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Get to Know Your San Francisco Trash

I made the mistake once of putting a pizza box into my recycling.  It was an accident, but I got a nasty note from the trashman complete with a threat that they’ll never pick up my trash again if I dare make that mistake again. 


Coming soon though, you’ll get more than a nasty note.  San Francisco is making it law that you will have to seperate your trash starting October 21st.


The idea is for SF to reduce it’s waste drastically, and I’m honestly all over it. 


The San Francisco Accosiation of Realtors was kind enough to share the details of the new law with us and explain the responsibility of homeowners and businesses.


In June, the San Francisco Board of Supervisors approved, and Mayor Gavin Newsom signed into law, legislation that requires all persons and businesses located in San Francisco to separate recyclables, compostables and landfill trash and participate in recycling and composting programs. The new law takes effect on October 21.

The new law contains the following mandate:

“All persons in San Francisco shall source separate their refuse into recyclables, compostables and trash, and place each type of refuse in a separate container designated for disposal of that type of refuse. No person may mix recyclables, compostables or trash, or deposit refuse in a collection container designated for another type of refuse, except as otherwise provided….”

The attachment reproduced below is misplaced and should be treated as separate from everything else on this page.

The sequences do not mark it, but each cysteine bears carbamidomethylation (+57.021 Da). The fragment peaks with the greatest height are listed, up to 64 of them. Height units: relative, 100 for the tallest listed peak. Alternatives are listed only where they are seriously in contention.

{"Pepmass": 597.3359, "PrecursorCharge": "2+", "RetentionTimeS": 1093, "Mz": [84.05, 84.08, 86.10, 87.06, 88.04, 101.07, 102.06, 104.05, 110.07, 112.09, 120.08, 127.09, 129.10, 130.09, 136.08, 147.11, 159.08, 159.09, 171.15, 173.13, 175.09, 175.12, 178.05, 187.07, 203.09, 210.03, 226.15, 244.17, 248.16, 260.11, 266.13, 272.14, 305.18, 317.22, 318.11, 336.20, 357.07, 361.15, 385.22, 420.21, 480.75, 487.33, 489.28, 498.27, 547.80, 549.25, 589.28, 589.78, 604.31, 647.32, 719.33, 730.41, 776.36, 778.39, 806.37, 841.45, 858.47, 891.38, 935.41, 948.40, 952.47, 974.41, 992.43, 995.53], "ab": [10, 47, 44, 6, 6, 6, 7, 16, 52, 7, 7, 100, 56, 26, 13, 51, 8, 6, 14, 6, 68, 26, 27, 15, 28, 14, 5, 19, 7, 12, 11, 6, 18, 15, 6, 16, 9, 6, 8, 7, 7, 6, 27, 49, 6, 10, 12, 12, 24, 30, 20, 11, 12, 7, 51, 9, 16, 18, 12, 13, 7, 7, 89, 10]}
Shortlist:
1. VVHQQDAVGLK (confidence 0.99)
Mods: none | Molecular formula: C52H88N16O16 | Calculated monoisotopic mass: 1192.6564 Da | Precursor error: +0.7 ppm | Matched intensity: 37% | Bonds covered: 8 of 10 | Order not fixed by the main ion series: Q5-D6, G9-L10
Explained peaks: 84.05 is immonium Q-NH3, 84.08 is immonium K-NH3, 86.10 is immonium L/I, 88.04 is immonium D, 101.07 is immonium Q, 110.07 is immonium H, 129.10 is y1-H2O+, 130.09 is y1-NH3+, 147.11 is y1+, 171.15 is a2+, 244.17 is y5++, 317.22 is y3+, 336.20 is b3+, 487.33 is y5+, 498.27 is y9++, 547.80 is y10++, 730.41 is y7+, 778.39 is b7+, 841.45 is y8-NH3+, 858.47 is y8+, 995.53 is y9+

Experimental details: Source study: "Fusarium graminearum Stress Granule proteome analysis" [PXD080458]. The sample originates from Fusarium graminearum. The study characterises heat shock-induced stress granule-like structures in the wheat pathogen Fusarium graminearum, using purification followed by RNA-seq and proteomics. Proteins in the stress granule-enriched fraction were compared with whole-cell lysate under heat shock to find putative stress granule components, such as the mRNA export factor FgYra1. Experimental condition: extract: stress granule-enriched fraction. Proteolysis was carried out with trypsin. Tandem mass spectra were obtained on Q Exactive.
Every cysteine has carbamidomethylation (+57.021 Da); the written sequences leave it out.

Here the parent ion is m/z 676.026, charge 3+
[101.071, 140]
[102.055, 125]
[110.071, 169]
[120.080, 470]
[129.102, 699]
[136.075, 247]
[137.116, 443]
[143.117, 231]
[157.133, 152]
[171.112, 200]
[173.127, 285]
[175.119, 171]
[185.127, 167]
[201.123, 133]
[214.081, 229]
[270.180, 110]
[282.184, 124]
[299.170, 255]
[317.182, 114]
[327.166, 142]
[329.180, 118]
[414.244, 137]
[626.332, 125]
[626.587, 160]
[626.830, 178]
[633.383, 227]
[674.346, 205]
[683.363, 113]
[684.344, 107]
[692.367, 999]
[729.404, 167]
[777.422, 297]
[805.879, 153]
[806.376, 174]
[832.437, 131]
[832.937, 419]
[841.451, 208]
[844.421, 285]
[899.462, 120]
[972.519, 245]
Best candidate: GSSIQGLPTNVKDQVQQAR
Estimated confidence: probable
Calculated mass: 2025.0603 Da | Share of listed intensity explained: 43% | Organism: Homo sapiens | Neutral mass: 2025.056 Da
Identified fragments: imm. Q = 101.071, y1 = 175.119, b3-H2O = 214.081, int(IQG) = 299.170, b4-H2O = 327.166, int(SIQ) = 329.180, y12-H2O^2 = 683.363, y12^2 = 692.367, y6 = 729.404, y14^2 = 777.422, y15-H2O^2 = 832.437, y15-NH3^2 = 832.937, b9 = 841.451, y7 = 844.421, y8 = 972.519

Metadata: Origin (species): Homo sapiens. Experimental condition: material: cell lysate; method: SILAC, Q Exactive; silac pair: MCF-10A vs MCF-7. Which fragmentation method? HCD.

The legislation was proposed by Mayor Gavin Newson who cited the California Integrated Waste Management Act of 1989 which requires cities and counties to reduce, reuse and recycle (including composting) solid waste generated in the State to the maximum extent feasible before any incineration or landfill disposal of waste, to conserve water, energy and other natural resources. The Act mandates that each local jurisdiction in the State divert 50 percent of discarded materials from landfill.

Owners or managers of multi-family or commercial properties will be required to provide information and/or training for new tenants, employees and contractors, including janitors, on how to source separate recyclables, compostables and trash, and will be required to re-educate tenants, employees and contractors at least once a year.

The fine for any violation at a dwelling or commercial property that generates less than one cubic yard of refuse per week may not initially exceed $100.

If the Director of Public Health causes a dwelling or commercial property to be inspected to determine whether the owner has complied with the ordinance, the owner of the dwelling or commercial property will be required to pay an inspection fee equal to $167 per hour of staff time spent during the inspection.

Both Sunset Scavenger and Golden Gate Disposal and Recycling will deliver a larger recycling cart, a composting cart or a kitchen pail at no additional cost. Call Sunset at 415-330-1300 or Golden Gate at 415-626-4000.